On Ocracoke, the dates for early voting are from 9 a.m. to 5 p.m. on Nov. 2 and 3 in the Ocracoke Volunteer Fire Department, 822 Irvin Garrish Highway. This is the same location for the general election from 6:30 a.m. to 7:30 p.m. Tuesday, Nov. 8.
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By Peter Vankevich
Although candidates for state offices were unable to attend the OCBA candidates’ night rescheduled because of the Hurricane Matthew evacuation, several local candidates attended.
House District 6 candidates Beverly Boswell (R) and Warren Judge (D) and Senate District 1 candidate Brownie Futrell (D) had a prior commitment for a similar forum that took place in Dare County at Waveriders in Nags Head. You can watch them discuss education, Medicaid, taxes and jobs by clicking here.
Islanders on Oct. 24 heard from three candidates for Hyde County commissioner and one for the Ocracoke Sanitary District Supervisor outline their views.
Tom Pahl-D, who defeated incumbent John Fletcher-D in the March primary and who is unopposed Nov. 8, began by thanking all those who are running for office and serving on boards on Ocracoke.
“I have great respect for those that get involved in the community,” he said. He added that whereas he did not agree on a lot of issues with incumbent John Fletcher, he thanked Fletcher for his service.
Pahl stressed the importance of working with the state and federal partners such as the NC Ferry Division, the National Park Service and NC Marine Fisheries, to name a few.
“Love or hate them, they are here to stay and I think it is an important role of the Ocracoke commissioner to establish a good working relationship with them,” he said, adding that all of these agencies are vital to the economy of the island.
Pahl stressed how Ocracoke is a unique place that is very different from the Nags Head area and this essence should be preserved.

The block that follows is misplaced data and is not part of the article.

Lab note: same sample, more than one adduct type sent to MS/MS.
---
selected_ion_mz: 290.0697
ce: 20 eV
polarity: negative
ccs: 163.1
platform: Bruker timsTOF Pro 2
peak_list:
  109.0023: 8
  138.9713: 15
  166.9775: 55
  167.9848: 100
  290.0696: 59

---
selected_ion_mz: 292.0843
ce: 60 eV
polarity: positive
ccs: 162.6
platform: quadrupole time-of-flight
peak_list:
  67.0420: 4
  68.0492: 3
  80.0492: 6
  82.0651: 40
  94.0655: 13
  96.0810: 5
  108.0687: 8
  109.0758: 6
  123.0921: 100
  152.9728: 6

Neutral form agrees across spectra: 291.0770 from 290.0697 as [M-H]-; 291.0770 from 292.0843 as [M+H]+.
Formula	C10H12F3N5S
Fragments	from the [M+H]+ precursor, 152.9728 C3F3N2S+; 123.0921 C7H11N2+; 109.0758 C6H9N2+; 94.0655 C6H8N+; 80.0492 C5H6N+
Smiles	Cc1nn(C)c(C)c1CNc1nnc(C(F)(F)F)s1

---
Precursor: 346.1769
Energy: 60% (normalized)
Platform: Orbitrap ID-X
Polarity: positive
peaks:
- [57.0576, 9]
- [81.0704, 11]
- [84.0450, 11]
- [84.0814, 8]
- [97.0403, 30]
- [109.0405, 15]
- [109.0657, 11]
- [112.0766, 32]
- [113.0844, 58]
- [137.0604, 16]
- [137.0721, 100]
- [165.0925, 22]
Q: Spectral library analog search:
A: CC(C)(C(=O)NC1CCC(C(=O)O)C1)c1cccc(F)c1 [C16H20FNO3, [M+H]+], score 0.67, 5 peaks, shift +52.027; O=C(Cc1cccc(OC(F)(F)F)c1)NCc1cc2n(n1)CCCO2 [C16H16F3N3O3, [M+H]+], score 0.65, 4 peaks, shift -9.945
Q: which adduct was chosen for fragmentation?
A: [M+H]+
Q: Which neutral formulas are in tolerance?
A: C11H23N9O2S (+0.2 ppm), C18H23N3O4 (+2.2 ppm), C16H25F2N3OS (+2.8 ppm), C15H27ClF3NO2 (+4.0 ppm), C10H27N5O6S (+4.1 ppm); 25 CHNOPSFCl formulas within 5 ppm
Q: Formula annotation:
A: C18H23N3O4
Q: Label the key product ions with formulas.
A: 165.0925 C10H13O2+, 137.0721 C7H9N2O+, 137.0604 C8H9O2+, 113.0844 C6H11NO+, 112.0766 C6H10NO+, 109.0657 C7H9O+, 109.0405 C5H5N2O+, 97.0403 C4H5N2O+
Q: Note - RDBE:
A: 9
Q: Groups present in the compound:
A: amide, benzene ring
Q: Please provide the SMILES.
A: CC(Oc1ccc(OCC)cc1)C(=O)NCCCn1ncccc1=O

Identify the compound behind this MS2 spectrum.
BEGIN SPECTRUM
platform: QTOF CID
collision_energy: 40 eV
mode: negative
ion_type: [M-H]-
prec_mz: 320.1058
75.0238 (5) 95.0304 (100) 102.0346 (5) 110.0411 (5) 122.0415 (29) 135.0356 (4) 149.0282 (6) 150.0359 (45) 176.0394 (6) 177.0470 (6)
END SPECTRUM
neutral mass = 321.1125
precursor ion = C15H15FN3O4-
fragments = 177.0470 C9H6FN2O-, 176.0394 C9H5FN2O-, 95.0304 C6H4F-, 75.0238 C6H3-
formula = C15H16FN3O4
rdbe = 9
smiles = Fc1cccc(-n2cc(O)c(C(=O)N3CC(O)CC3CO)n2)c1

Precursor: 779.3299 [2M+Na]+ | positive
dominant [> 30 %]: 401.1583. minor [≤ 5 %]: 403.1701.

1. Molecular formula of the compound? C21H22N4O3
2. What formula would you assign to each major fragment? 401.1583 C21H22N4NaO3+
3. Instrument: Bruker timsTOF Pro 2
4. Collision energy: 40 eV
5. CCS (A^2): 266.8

The vitality of the economy is a very important responsibility of the commissioner representing Ocracoke, he said.
As he had said at a spring candidates’ night, he reiterated that he would like to form a citizens’ advisory committee to advise him on finding the right people to serve on the governmental boards for the island.
Incumbent Earl Pugh Jr-R of Fairfield Township is the chair of the county commissioners.
First elected in 2012, one of the important issues to him is the ferry system, and he said the commissioners have a good working relation with the N.C. Ferry Division.
“The ferry system is the lifeline to Ocracoke, especially the Hatteras line,” he said. “If we did not have a ferry system we would not have an Ocracoke economy.
“I will always be against the ferry tolls. I am also opposed to having fee for a priority pass which could come back in the next [General Assembly] session and I will also oppose that.” He would like to see the short route between Ocracoke and Hatteras restored.
Pugh said the commissioners need to continue to work with and have an open relationship with the National Park Service.
“We have one of the most beautiful beaches in the world which is why people come to Ocracoke,” he said. “We need to provide access to the beach and to the sound.”
Since commercial fishing is a vital part of the economies of Ocracoke and the mainland, he said commercial fishermen should not have to deal with undue regulations.